Tuesday, September 16, 2014
First Published 1925
Source: my audiobook was purchased at my local library book sale
Narrator: Virginia Leishman
This novel explores the hidden springs of thought and action in one day of a woman's life, a day that is also the last day of a war veteran's life. Direct and vivid in her account of the details of Clarissa Dalloway's preparations for a party she is to give that evening, Woolf ultimately manages to reveal much more; for it is the feeling behind these daily events and their juxtaposition with the journey to suicide of Septimus Smith that gives Mrs. Dalloway its texture and richness.
A 1925 landmark of modernist fiction that follows an the wife of an MP around London as she prepares for her party that afternoon. Direct and vivid in its telling of details, the novel shifts from the consciousness of Clarissa Dalloway to that of others, including a shell-shocked veteran of World War I whose destiny briefly intersects with hers.
While Virginia Leishman's narration was wonderful, I really found this book difficult to listen to; it was just much too easy for my mind to wander and when I came back to the book it felt that I really hadn't missed anything. That's not a fault of the book; it's not a book meant to keep a reader rapt with action. In fact, there's very little action. And that was Woolf's point - the idea that there's a lot to be learned from the smallest actions of life.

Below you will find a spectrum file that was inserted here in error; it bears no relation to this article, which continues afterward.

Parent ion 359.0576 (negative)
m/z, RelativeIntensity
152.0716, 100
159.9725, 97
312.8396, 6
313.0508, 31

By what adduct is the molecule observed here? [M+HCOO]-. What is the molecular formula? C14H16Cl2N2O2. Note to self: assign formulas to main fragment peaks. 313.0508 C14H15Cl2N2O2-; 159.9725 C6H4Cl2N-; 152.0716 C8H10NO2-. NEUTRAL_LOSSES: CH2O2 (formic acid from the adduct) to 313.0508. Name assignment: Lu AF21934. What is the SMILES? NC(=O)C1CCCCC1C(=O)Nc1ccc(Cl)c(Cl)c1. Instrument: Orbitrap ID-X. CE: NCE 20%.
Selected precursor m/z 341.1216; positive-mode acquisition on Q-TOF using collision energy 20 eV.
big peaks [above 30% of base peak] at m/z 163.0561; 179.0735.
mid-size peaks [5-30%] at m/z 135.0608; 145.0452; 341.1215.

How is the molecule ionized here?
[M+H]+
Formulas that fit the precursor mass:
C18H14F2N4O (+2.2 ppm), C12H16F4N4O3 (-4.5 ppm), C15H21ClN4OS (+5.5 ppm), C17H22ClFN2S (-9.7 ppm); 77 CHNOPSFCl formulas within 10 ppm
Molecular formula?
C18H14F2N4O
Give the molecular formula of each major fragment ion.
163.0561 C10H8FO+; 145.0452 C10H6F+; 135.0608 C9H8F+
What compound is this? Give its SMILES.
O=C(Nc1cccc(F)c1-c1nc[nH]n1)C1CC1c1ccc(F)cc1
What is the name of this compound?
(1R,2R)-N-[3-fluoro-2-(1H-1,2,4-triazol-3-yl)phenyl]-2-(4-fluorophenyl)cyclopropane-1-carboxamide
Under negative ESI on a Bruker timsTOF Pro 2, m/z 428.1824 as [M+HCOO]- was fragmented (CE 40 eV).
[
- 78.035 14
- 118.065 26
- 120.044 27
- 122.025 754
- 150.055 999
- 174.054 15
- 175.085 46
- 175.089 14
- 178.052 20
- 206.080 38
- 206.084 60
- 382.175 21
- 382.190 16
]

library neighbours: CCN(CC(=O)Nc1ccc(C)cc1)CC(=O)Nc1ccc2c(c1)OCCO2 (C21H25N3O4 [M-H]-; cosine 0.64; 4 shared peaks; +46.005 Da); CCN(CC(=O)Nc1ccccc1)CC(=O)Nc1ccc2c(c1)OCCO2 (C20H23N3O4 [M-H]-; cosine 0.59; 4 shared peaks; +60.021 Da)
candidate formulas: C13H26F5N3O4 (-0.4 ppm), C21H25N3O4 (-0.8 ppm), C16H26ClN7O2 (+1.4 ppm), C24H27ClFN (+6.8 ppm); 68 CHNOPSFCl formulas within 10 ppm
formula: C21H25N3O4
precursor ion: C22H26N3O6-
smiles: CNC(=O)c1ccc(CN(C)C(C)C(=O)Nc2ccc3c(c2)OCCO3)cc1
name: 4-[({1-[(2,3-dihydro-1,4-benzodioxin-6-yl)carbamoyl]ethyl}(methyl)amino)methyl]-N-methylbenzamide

Michael Cunningham, author of The Hours (which was inspired by Mrs. Dalloway), says of Mrs. Dalloway: "Mrs. Dalloway also contains some of the most beautiful, complex, incisive and idiosyncratic sentences ever written in English..." I feel like I missed that in listening to the book. So while I can say that I've read Mrs. Dalloway, I don't feel that I've really appreciated the book, as much as I enjoyed it. Somewhere on my bookshelves, I have a copy of this book and I'm almost certain to be picking it up and rereading this book one day. There is just so much to think about in the book and I feel like I didn't give it the attention it deserves.
Posted by Lisa at 1:30 AM